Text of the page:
2010 has been declared the International Year of Biodiversity (IYB) by the United Nations. It was officially launched on January 10th in Berlin by Angela Merkel and UN Secretary-General Ban Ki-moon. The global campaign is being run by the Conventional on Biological Diversity (CBD) which was created after the Rio Earth Summit in 1992 to ensure the conservation and sustainable use of biodiversity.
The campaign is an opportunity to promote the understanding of ecosystems and to raise awareness of the importance of biodiversity, the variety of life around the planet and how human activity is endangering it. And ultimately to slow if not to stop the extinction of many species.
“You are biodiversity. Most of the oxygen you breathe comes from plankton in the oceans of the world and lush forests around the globe. The fruit and vegetables you eat were likely pollinated by bees, and the water you drink is part of a huge global cycle involving you, clouds, rainfall, glaciers, rivers and oceans.”IYB Message (excerpt)
The campaign aims to impact both the world’s decision makers and citizens.
Indeed, 2010 will be punctuated by a series of official events. On January 21st and 22nd in Paris, the UNESCO hold an inaugural event to present what we know about biodiversity and raise awareness of the alarming rate of biodiversity loss among world leaders. During this meeting Ahmed Djoghlaf, Executive Secretary of the CBD highlighted that member states “failed to fulfil the target to reduce the rate of loss of biodiversity by 2010” and warned that biodiversity was being lost at an “unprecedented rate”; stressing thereby the urgency of drastic actions. But as a good communicator and as recommended by the UN Campaign Guidelines, Ahmed Djoghlaf also instilled optimism and excitement to his audience by reminding them of the regional successes. “We need to identify these important successes and build upon them as we prepare the next strategic plan of the CBD.”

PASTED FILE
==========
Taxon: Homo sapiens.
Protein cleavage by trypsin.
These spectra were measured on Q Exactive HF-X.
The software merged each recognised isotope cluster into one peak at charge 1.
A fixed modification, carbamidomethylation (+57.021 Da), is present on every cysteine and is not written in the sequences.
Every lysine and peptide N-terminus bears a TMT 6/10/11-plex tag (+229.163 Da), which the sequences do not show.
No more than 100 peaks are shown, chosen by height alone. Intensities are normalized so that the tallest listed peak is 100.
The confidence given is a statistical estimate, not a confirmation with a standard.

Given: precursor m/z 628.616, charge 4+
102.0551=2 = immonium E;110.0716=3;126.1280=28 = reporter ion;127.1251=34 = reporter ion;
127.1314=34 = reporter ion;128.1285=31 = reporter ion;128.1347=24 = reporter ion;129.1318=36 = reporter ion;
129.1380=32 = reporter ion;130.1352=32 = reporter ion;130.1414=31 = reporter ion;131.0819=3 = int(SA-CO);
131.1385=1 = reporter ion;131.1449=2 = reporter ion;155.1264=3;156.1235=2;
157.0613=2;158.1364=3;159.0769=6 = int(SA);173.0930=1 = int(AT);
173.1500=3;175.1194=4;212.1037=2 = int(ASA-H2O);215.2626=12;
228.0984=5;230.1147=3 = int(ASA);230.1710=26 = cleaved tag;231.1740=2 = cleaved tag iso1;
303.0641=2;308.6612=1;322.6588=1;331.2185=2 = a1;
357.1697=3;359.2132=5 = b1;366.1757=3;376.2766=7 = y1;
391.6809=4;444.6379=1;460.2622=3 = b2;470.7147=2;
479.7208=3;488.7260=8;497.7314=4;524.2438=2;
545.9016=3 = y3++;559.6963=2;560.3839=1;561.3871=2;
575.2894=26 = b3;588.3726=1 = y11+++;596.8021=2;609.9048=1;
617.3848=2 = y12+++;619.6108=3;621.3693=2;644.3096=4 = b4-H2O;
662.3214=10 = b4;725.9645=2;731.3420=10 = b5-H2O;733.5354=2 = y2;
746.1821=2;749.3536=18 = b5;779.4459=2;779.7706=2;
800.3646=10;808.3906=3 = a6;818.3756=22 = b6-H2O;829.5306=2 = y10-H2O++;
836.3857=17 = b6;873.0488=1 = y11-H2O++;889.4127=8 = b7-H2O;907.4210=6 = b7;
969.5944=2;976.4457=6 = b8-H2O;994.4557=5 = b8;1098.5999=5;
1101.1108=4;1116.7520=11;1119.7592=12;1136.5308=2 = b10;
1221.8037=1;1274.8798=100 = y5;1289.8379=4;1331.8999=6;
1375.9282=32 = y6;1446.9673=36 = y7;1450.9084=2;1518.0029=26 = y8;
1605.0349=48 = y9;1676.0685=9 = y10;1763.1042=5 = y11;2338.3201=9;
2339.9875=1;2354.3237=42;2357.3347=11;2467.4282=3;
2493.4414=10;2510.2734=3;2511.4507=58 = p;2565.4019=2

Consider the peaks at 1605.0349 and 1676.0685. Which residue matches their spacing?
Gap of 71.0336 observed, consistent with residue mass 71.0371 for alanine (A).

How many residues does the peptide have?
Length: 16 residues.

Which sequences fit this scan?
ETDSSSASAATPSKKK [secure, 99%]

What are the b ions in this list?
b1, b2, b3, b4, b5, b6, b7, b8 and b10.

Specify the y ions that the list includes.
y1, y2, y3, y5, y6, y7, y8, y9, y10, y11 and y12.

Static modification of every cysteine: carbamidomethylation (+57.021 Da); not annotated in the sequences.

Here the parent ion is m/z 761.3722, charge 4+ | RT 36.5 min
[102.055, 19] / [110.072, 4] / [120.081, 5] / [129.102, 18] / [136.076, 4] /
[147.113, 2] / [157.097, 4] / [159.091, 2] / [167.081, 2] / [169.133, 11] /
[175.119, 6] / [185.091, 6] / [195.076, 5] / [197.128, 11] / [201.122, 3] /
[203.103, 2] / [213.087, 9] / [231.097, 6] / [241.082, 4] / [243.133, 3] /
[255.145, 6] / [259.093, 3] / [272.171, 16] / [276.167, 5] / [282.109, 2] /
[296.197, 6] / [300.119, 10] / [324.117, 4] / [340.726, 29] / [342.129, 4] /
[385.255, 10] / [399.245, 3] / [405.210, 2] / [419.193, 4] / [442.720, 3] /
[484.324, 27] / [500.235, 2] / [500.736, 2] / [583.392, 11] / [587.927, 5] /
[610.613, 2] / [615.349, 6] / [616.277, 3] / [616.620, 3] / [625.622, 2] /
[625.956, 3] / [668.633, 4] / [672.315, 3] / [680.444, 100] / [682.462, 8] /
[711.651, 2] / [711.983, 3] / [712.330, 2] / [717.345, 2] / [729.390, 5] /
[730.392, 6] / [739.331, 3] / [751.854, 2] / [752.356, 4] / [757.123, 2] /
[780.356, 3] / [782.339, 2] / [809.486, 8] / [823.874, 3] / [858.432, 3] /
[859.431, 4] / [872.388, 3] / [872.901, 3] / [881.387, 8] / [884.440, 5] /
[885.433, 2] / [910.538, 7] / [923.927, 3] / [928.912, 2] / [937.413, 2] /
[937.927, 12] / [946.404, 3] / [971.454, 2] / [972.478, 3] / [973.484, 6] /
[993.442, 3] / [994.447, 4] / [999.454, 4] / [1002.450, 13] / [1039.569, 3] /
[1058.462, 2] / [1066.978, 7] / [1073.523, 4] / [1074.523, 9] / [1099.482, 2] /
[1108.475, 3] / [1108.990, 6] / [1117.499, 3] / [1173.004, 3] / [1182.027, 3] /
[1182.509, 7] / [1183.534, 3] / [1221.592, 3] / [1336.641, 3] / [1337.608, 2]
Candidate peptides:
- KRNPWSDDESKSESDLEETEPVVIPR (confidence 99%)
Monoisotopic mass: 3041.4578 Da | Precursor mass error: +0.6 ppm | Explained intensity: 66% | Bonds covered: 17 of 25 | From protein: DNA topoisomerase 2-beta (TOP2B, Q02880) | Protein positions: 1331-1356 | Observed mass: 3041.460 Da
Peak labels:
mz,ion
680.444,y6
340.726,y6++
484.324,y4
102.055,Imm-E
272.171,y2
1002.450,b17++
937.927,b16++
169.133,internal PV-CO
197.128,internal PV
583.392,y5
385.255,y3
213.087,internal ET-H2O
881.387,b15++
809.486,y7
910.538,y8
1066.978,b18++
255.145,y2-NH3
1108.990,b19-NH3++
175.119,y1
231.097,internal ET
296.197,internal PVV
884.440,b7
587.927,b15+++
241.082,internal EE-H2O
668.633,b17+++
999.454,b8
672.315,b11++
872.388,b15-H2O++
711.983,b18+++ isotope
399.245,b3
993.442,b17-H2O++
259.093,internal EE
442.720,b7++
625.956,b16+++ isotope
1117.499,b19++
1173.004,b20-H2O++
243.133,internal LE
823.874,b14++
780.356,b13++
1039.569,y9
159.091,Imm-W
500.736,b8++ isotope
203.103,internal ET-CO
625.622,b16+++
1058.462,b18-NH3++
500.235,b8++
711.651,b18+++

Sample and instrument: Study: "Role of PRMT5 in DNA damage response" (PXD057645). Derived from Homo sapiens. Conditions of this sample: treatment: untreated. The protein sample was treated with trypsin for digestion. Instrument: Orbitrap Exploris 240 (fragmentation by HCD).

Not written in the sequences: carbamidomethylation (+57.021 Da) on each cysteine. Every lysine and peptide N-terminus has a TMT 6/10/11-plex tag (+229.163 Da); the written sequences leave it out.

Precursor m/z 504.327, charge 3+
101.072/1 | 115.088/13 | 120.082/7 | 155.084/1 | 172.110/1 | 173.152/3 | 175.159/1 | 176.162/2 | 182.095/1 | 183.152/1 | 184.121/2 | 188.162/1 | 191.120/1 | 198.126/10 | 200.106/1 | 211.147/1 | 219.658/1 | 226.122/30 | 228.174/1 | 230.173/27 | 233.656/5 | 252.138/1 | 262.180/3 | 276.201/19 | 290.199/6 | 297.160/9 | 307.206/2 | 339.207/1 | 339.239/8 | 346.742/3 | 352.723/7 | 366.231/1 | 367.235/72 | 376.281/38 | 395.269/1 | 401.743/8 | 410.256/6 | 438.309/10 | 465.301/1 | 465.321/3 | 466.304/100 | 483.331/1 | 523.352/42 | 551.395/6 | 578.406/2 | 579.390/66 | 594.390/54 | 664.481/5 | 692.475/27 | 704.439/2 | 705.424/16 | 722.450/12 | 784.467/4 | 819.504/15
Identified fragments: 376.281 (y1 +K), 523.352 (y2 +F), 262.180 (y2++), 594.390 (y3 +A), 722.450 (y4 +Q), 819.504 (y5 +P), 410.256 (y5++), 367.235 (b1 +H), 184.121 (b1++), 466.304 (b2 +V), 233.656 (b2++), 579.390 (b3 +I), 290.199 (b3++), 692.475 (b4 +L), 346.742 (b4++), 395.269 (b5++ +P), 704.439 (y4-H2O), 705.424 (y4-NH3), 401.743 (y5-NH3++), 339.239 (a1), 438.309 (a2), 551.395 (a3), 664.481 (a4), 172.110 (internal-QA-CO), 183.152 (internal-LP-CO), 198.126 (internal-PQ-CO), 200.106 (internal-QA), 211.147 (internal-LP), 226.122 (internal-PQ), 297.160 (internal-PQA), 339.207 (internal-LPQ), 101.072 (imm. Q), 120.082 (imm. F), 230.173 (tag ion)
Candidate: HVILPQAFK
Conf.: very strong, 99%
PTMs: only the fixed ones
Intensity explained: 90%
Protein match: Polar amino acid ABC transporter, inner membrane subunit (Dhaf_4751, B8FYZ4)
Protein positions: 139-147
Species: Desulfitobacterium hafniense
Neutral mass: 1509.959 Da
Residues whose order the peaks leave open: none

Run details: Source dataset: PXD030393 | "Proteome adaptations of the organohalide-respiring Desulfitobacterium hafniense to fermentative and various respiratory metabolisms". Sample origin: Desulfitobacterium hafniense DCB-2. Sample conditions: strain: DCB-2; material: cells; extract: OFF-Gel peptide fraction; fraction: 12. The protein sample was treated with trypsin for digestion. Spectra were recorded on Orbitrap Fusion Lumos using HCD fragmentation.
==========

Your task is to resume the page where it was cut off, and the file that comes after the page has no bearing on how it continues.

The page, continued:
Current trends make it hard to share his optimism. Indeed, in 2010, approximately 34,000 plant and 5,200 animal species face extinction (the current global species extinction rate is estimated to be 50 to 1 000 times higher than the natural background extinction rate). Forests are home to much of the known terrestrial biodiversity, however, forest biodiversity is increasingly threatened as a result of deforestation, and about 45 per cent of the Earth’s original forests are gone, mostly during the 20th century. Climate change is also progressively becoming a more significant driver of biodiversity loss.
Anyway, in the UK the IYB is supported by the campaign “Biodiversity is life”. It showcases simple things you can do every day to preserve biodiversity: i.e. “eat organic”, “seek out a rare British food crop or animal, like Scottish Beremeal and support biodiversity by eating it”, “don’t mow your lawn”. There will be also a plethora of events run all over the country for the public. From the dodgy exhibition The Occurrence of Malformation in Amphibians (London 5- 31 March) to the hippie Bristol Festival of Nature (12–13 June).
The UN campaign for biodiversity preservation is well done. The UN have led to a multitude of national and local campaigns. By adopting some clear communication guidelines the UN incites the national actors to apply some basic communications tricks to foster awareness and behaviour change such as targeting audiences, being inspiring and translating the messages into practical actions. It’s tricky to assess the success of such planetary campaigns. The UN seems to be good at mobilising political and it’s a good thing that they delegate the task of communicating to citizen, to local actors. But who remember that 2009 was the International Year of Natural Fibres?
“It is hard to imagine a more important priority than protecting the ecosystem services underpinned by biodiversity. Biodiversity is fundamental to humans having food, fuel, clean water and a habitable climate.” Professor Georgina Mace
Posted by Caroline Martinot